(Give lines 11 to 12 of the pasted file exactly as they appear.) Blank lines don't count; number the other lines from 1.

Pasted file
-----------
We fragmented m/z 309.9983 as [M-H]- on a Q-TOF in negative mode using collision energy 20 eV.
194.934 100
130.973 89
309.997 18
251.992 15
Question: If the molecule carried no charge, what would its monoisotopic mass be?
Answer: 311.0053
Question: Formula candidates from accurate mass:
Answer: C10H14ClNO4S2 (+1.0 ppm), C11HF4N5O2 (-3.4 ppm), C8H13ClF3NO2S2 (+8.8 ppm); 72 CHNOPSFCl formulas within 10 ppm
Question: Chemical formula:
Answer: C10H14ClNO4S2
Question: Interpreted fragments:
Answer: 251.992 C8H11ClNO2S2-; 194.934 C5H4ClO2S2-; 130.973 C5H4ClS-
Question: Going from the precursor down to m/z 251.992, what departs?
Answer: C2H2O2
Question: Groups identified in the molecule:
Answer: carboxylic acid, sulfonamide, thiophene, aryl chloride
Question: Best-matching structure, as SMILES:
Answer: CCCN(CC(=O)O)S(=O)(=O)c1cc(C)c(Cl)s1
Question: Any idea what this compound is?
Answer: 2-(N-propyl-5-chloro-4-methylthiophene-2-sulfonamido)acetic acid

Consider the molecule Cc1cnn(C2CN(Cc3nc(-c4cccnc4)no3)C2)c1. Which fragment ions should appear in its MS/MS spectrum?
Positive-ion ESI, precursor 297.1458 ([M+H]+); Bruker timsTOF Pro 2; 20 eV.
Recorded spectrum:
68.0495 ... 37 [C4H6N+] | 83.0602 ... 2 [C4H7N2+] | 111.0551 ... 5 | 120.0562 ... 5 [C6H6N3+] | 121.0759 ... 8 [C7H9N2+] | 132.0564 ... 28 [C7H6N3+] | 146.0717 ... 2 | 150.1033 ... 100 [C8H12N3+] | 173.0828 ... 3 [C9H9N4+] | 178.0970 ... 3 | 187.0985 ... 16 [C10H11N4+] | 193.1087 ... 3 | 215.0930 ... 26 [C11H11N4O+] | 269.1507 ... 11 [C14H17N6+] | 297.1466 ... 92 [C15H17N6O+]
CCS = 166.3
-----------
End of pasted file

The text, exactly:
Answer: C10H14ClNO4S2
Question: Interpreted fragments: